“Sometimes I’m Happy”
Composed by Vincent Youmans; arranged by Fletcher Henderson.
Recorded by Benny Goodman and His Orchestra for Victor in New York on July 1, 1935.
Benny Goodman, clarinet, directing: Bunny Berigan, first and solo trumpet; Ralph Muzzillo and Nate Kazebier, trumpets; Jack Lacey, first trombone; Sterling “Red” Ballard, trombone; Nuncio “Toots” Mondello, first alto saxophone; Hymie Shertzer, alto saxophone; Arthur Rollini and Dick Clark, tenor saxophones; Frank Froeba, piano; George Van Eps, guitar; Harry Goodman, bass; Gene Krupa, drums.
The story of Bunny Berigan’s various associations with Benny Goodman in the period 1934-1935 is told in a number of other posts here bunnyberiganmrtrumpet.com. In addition, there is a detailed post as swingandbeyond.com, the sister blog of bunnyberiganmrtrumpet.com, on the Benny Goodman recording of “Sometimes I’m Happy.” Please go the the links at the bottom of this post to access those stories and music.
“Some great show tunes have (had) an uncommonly hard time ever getting to Broadway. (The) Gershwins’ ‘The Man I Love” was put in four shows, and stayed in none of them. ‘Sometimes I’m Happy’ Had to make two false starts before coming into its own. Vincent Youmans wrote it in 1923 for a musical called Mary Jane McCane. It was initially called Come ON and Pet Me, and had a lyric by Oscar Hammerstein II and William Clay Duncan. It was cut before the show reached Broadway. With a new lyric by Irving Caesar and Clifford Grey, and a new title, ‘Sometimes I’m Happy,’ it went into a new show called A Night Out, which opened and then closed there. Youmans finally anchored the song in the 1927 Broadway show Hit The Deck.
“Fletcher Henderson had made a simple, artful arrangement of ‘Sometines I’m Happy’ for his own band, but when he began writing arrangements for Benny Goodman in 1935, he wrote an entirely new one for Benny. ‘We made one of the most important discoveries of all’ Goodman wrote (in 1939) in his autobiography, The Kingdom of Swing, that Fletcher Henderson, in addition to writing big (swinging) arrangements, could also do a wonderful job on such melodic tunes as ‘Blue Skies,’ and ‘Sometimes I’m Happy.’ Up to that time, the only kind of arrangements that the public had paid much attention to were elaborate ones, like some Ferde Grofe’ wrote for Paul Whiteman. But the art of making an arrangement a band can play with swing, one that really helps a solo player to get off and gives him the right background to work against–that’s something that very few musicians can do. The whole idea is that the ensemble passages have to be written in more or less that same style that a soloist would use if he were improvising. What Fletcher could do so wonderfully well was to take a tune like ‘Sometimes I’m Happy,’ and really improvise on it himself, with the exception of certain parts which would be marked solo trumpet or tenor or clarinet. Even here the background for the rest of the band would be in the same consistent vein so the whole thing really hung together snd sounded unified. In all these respects, Fletcher’s ideas were far ahead of anybody else’s at that time.” (1)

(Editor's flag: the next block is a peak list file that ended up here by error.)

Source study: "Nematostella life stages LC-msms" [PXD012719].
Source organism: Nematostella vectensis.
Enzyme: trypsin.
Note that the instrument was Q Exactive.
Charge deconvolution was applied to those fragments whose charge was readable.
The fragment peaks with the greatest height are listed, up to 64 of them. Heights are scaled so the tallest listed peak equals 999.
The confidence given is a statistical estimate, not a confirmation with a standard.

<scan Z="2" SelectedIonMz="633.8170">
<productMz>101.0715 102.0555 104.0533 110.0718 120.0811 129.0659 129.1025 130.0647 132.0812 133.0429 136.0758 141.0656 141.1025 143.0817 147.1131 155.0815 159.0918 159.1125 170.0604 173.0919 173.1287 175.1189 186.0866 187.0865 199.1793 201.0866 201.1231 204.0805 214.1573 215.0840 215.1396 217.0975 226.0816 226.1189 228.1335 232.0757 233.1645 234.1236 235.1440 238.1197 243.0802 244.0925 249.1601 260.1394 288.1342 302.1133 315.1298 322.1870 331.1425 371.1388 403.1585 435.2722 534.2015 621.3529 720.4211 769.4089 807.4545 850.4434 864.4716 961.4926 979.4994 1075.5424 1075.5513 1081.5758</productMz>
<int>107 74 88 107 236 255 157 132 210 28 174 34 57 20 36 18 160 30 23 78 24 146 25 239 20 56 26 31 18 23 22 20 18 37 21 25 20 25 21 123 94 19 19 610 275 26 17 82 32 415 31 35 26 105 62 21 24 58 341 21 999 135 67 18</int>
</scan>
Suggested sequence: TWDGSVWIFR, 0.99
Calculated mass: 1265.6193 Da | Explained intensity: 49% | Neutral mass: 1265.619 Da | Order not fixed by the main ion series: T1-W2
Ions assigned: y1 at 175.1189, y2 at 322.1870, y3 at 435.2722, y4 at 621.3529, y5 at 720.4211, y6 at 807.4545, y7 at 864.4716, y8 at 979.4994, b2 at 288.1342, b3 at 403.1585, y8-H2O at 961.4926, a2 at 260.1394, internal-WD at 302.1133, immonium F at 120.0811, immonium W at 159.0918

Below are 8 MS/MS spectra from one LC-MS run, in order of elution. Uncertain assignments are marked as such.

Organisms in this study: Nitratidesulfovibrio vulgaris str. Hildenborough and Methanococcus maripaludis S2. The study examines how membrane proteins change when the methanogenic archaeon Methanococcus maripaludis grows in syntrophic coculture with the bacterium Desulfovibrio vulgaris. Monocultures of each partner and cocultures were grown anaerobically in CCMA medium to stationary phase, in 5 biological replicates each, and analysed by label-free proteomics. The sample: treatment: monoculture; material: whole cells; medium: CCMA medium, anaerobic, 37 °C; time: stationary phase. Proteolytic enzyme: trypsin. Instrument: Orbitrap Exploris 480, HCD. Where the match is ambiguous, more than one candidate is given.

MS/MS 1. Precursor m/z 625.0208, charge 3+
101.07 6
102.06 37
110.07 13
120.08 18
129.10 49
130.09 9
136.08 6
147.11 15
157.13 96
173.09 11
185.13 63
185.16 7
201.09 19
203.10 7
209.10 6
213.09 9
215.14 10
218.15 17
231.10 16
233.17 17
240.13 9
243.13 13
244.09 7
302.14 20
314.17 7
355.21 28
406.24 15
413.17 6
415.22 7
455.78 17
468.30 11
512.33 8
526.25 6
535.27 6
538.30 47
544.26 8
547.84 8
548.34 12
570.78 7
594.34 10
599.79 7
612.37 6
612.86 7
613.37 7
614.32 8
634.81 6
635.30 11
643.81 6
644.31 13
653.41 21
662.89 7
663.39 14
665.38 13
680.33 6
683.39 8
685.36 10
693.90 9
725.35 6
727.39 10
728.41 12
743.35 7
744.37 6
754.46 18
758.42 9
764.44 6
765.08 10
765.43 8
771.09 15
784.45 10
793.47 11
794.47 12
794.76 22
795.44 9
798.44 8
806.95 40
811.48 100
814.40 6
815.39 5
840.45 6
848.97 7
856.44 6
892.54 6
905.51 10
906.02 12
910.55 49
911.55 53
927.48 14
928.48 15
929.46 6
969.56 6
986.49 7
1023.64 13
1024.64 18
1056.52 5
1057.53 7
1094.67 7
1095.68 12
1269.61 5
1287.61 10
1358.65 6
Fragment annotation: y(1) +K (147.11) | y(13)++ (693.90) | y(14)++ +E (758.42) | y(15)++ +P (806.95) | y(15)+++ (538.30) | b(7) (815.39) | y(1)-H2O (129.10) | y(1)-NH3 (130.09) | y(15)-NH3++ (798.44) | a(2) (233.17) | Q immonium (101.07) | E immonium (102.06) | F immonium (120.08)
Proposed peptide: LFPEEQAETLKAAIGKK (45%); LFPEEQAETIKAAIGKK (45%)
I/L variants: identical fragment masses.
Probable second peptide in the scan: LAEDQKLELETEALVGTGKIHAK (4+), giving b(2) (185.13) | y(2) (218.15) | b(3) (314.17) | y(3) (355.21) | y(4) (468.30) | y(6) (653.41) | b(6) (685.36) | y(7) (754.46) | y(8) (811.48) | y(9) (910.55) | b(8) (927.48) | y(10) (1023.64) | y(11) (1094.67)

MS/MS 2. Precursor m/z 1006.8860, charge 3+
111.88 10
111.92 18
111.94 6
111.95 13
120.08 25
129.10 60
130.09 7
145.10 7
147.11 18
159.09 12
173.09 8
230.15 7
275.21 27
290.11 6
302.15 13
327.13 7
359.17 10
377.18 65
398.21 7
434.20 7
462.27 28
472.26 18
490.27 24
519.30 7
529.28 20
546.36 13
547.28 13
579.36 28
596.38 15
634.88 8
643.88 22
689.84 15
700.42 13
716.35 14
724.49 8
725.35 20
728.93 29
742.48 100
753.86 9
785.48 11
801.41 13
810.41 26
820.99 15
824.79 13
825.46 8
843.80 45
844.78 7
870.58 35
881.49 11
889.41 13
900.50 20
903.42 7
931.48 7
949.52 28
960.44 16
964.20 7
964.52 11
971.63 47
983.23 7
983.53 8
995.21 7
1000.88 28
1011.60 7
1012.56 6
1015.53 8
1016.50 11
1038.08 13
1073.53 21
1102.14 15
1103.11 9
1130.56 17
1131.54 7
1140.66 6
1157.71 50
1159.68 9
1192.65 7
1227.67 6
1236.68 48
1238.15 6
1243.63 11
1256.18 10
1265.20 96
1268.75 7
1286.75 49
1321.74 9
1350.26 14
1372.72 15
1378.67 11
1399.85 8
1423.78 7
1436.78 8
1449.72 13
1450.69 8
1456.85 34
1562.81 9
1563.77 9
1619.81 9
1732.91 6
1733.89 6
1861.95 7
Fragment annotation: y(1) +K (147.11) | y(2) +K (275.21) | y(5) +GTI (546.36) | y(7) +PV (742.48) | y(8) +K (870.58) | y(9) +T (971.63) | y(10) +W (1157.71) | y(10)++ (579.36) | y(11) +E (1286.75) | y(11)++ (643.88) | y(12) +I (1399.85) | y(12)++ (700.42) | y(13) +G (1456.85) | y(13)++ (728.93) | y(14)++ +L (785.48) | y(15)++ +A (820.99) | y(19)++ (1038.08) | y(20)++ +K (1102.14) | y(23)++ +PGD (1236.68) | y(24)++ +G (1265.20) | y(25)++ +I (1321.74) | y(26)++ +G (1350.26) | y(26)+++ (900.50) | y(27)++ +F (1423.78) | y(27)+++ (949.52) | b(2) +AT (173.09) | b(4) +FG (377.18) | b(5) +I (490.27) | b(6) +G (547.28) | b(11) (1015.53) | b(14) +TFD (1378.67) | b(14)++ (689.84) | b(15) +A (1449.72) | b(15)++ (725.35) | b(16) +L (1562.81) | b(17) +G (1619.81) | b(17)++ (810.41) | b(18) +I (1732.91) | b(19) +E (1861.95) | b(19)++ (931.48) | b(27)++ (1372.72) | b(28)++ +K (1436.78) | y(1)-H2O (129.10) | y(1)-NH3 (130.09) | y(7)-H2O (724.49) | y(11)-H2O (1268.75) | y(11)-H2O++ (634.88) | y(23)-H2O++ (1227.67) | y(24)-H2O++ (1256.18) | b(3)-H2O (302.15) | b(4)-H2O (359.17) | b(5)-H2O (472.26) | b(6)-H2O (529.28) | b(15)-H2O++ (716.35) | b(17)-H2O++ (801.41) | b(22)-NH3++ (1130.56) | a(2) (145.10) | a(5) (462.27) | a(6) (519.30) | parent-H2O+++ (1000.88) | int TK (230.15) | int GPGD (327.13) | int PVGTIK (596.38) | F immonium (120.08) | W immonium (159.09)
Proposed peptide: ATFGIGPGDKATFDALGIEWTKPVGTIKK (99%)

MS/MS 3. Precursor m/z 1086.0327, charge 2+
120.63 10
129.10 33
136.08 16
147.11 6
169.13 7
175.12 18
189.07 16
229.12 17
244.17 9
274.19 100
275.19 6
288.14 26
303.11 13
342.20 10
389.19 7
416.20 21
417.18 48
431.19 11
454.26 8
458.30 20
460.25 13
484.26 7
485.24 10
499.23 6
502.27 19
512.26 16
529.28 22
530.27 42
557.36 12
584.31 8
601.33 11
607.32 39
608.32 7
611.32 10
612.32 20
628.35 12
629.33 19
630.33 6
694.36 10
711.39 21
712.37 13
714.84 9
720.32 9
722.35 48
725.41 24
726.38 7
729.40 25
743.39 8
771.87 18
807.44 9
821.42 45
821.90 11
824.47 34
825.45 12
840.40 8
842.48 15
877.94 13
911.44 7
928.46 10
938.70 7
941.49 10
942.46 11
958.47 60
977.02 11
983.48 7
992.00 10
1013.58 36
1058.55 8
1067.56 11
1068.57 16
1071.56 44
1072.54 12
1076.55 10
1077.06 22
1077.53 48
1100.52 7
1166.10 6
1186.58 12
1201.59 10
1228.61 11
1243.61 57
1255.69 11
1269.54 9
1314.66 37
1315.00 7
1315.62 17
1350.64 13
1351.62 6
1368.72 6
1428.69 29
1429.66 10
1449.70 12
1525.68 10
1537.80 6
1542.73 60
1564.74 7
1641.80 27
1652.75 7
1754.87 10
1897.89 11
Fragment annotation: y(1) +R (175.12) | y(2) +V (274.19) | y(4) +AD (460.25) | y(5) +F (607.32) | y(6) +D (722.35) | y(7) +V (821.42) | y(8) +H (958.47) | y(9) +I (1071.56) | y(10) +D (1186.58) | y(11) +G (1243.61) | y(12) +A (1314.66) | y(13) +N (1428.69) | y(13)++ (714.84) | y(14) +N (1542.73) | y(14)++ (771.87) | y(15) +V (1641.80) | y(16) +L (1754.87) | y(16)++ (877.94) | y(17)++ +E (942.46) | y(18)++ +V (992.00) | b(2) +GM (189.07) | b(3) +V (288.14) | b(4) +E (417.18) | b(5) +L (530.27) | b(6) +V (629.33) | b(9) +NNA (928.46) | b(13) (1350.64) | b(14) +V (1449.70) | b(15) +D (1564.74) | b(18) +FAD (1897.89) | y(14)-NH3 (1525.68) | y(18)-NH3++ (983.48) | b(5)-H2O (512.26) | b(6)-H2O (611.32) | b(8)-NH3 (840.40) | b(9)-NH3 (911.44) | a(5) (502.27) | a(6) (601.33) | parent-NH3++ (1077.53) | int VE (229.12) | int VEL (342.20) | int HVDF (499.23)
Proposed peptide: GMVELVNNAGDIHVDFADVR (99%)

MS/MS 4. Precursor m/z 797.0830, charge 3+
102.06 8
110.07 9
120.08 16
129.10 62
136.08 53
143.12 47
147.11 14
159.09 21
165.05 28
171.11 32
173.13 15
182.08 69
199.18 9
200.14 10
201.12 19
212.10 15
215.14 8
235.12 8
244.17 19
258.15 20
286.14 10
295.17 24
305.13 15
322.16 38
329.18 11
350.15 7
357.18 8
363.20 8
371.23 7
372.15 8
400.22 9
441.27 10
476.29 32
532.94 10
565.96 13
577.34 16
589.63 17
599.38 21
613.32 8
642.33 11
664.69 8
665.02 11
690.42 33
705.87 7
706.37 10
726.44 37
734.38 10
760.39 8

Although Fletcher Henderson wrote many arrangements for Benny Goodman (and quite a few that ended up in the repertoire of Bunny Berigan’s band), this one is surely one of his finest.
Links and notes:
(1) The Swing Era – 1930-1936, (1971), notes on the music by Joseph Kastner, 56.
Here are the links to the stories that detail the relationship between Bunny Berigan and Benny Goodman in the years 1934-1935:
We might assume that Goodman, at least initially, wasn’t aware of Horace Henderson’s input on Fletcher’s arrangement of “Sometimes I’m Happy,” which I reference at the similar Swing & Beyond post.
As we have learned, though Goodman in his later years mellowed to the point that he could be lavish at times in his praise of certain musicians with whom he had worked, in earlier days, he was known to display jealousy towards some of these same sidemen when he felt they attracted attention away from their leader — Krupa being a prime example. At the same time, as a virtuoso who was constantly in pursuit of perfection as well as a discerning critic, he was able to recognize a musician whose playing had a quality that his either lacked or didn’t possess to the same degree. I believe that Bunny and Lester Young were two artists that Benny particularly respected for their ability to “tell a story” (in the now hackneyed phrase) in their solos, in a coherent and compelling manner. Though as the the ’30s wore on, he acquired the ability to be expressive as well as technically flawless, I don’t feel that Benny ever became as consistently cogent as either Bunny or Pres, whose solos always had a narrative, with a discrete beginning, middle, and end. Bunny’s monumental work on “Sometimes I’m Happy” has everything, in terms of both technical excellence and emotional impact, that I think Benny wanted to attain.
Bunny Berigan’s solo IS this recording. It’s a nice arrangement taken at a below average tempo. Bunny is obviously relaxed and very much on top of the chord changes, as we’ve come to know and expect. One of my favorite Bunny solo’s that, even with the recognition it receives, is way undervalued.